The district explained that the majority of the lunch debt comes from paying students, not students who are enrolled in the free/reduced lunch program. All students are able to purchase lunches or à la carte items and charge them to their account, even if the accounts have no money in them. However, if debts are not paid after repeated notices to guardians, then students are given the sandwich option.
“Please understand that no students are left without a meal under our current policy,” the district wrote. “Once the student’s access to à la carte items has been shut off, students are provided with a balanced lunch of a sunbutter and jelly sandwich (which is also a daily choice on the school lunch menu), vegetables, fruit, and milk.”
“However, after careful review and consideration the policy subcommittee is recommending that the Warwick School Committee allow the students their choice of lunch regardless of their account status.”
The school added that it is grateful for donations and will “work with our attorneys to ensure that we accept donations in compliance with the law and that the donations are applied in an equitable manner.”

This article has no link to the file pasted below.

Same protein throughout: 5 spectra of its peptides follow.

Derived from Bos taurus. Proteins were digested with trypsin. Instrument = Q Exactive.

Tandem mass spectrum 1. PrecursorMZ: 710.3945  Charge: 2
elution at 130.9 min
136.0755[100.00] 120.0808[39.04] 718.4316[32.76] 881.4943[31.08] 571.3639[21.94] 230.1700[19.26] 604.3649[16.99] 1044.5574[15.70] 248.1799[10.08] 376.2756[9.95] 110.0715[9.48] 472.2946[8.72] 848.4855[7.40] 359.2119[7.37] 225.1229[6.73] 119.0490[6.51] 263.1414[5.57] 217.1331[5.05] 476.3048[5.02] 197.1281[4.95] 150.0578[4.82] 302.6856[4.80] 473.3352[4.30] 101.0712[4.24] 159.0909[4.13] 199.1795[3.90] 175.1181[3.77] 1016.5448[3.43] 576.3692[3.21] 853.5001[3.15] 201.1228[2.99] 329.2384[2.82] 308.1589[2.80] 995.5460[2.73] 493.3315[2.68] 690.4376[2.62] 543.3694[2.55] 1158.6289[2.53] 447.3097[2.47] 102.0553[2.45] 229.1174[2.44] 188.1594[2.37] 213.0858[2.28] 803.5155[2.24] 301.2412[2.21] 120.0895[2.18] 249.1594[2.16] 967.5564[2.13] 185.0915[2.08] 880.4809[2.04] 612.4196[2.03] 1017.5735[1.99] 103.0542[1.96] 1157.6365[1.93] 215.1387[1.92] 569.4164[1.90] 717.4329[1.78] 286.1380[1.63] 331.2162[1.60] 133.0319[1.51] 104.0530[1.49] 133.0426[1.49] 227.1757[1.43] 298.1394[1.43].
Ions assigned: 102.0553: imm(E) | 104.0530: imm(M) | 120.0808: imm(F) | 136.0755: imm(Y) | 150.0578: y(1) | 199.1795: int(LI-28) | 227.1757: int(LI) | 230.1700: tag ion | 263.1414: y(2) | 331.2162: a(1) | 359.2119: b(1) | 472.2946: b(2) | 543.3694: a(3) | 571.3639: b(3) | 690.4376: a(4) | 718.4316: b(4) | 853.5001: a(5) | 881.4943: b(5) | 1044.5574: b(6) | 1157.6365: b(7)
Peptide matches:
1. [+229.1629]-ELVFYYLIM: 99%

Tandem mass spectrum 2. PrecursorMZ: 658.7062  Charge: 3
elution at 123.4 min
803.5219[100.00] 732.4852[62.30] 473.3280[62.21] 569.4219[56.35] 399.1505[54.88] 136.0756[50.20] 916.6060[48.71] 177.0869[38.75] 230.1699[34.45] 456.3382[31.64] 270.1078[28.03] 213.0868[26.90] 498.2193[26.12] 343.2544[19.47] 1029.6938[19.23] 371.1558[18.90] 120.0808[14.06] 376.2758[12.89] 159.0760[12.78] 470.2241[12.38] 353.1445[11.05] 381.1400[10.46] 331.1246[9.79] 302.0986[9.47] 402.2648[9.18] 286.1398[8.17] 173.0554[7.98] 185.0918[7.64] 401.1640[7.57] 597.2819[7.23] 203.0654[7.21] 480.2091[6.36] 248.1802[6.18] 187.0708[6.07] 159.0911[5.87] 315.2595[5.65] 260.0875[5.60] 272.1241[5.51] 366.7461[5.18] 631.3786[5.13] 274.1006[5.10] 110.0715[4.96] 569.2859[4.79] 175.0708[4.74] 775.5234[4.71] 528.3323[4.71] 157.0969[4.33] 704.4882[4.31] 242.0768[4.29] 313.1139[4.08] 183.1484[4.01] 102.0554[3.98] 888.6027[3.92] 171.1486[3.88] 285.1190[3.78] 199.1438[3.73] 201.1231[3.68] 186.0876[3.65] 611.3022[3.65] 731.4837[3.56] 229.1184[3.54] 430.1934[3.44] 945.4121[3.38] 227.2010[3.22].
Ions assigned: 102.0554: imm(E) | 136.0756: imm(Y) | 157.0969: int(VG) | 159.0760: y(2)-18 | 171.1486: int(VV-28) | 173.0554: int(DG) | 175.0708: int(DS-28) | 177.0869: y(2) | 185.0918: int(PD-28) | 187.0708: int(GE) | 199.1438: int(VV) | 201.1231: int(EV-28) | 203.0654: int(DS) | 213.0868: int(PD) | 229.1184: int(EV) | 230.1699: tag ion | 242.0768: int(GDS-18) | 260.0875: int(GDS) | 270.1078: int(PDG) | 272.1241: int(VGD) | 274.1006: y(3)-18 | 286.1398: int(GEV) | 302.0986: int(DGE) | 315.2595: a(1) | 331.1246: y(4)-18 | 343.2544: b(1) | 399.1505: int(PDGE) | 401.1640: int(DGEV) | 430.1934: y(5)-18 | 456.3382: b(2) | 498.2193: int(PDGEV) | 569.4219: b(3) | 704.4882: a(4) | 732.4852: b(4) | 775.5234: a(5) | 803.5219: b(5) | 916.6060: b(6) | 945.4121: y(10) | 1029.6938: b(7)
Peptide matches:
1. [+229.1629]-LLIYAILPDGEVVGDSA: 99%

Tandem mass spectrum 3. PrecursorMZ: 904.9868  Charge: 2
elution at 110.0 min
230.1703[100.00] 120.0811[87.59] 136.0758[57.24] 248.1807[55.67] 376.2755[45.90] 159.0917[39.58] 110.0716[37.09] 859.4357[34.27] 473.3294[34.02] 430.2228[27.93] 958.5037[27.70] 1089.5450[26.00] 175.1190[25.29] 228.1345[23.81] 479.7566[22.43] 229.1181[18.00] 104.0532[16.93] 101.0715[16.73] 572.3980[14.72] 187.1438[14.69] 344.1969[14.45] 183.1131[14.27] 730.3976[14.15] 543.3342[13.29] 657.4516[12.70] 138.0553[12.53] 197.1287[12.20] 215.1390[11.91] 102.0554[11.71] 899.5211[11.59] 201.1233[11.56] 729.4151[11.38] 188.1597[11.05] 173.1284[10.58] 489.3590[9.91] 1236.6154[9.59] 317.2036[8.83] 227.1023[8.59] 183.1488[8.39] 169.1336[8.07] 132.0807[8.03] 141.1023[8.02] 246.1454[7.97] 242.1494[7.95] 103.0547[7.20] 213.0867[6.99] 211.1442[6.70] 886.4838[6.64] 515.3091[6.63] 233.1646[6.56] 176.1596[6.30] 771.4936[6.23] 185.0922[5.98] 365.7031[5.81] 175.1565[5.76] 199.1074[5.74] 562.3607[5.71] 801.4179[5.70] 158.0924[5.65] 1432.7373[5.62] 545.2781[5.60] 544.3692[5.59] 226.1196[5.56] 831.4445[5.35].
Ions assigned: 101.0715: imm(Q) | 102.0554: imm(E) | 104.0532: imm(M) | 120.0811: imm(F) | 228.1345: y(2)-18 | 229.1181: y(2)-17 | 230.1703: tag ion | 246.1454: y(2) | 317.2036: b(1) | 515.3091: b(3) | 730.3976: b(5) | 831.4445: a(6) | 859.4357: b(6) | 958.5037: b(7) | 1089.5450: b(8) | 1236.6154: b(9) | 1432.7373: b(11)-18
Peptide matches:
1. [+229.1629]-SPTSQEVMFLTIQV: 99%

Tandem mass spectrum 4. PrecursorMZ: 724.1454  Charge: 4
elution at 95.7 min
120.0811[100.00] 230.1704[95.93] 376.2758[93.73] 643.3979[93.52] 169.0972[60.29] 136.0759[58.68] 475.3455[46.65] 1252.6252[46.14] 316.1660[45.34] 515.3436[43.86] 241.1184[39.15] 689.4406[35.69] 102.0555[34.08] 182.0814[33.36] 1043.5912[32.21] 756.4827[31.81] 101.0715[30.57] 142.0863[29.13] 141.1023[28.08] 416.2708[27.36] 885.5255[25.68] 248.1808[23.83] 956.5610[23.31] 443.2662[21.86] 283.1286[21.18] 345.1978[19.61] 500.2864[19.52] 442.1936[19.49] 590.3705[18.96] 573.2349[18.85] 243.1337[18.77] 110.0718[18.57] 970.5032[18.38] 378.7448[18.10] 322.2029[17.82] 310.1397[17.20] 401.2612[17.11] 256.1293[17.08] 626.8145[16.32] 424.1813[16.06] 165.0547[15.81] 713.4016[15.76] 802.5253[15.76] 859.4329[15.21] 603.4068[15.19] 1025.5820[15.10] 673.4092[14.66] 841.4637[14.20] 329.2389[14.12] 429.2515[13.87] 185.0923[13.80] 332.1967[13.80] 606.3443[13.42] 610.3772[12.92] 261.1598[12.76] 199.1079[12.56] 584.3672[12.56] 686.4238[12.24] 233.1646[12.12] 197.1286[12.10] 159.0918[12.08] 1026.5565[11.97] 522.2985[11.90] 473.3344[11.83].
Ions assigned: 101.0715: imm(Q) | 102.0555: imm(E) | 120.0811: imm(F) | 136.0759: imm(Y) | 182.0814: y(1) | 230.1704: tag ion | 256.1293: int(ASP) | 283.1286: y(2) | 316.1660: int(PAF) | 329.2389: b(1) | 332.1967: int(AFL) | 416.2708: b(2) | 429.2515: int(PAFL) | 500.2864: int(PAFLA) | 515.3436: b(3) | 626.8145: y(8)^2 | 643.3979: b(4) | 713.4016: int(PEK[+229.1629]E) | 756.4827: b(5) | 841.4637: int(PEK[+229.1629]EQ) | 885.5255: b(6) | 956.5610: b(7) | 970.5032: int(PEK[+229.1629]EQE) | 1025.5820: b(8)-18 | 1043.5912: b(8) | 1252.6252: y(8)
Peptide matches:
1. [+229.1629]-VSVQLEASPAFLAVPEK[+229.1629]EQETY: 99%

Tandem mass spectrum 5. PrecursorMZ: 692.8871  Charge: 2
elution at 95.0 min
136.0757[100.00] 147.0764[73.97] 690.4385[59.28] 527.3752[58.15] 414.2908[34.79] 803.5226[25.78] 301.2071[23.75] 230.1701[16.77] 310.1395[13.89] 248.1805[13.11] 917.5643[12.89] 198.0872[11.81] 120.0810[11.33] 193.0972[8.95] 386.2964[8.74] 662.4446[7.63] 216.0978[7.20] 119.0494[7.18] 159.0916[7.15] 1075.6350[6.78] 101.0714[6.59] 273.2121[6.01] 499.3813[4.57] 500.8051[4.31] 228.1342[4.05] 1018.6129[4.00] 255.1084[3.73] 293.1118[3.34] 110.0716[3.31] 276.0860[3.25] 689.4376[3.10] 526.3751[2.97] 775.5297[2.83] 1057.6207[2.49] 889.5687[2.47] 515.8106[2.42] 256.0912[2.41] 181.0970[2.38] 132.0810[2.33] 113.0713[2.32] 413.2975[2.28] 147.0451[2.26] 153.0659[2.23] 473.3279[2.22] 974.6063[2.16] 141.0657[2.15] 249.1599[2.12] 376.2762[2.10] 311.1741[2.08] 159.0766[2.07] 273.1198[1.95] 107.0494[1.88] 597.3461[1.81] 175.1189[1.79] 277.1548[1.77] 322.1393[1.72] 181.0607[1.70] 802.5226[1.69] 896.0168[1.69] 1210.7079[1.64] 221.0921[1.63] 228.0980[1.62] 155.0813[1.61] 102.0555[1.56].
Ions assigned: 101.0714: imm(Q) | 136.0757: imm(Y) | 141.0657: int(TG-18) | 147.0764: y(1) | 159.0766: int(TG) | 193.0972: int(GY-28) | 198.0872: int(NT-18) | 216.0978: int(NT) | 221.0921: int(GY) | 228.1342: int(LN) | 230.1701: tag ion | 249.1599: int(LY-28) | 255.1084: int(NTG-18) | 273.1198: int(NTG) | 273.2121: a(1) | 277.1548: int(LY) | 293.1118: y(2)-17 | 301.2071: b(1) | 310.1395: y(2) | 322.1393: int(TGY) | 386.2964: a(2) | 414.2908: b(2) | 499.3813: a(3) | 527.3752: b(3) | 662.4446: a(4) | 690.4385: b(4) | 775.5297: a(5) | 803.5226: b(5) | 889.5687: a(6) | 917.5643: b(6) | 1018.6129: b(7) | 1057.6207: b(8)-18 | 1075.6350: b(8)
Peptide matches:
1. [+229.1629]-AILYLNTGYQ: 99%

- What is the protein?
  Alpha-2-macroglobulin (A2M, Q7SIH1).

“Lunch shaming” is a term used to describe efforts to hold parents accountable for their schoolchildren’s unpaid lunch bills that may spark embarrassment or bullying. It’s a huge problem in public schools across the country.
“This is bigger than Warwick,” Diane Pratt-Heavner, a spokeswoman for the School Nutrition Association told the New York Times. “Public schools across the country are really struggling with this issue.”
There is much debate over how to deal with managing this debt, while also not singling out students or parents with unpaid bills.
In this particular instance, some parents feel that the sunbutter and jelly sandwiches would have served as a marker for lunch debt and enabled bullying.
A 2014 report by the Department of Agriculture found that about 45 percent of school districts withheld a hot meal and instead provided a cold sandwich to such students. But the practice of swapping a hot meal for a cold sandwich is just one of the measures that schools often take to deal with the issue.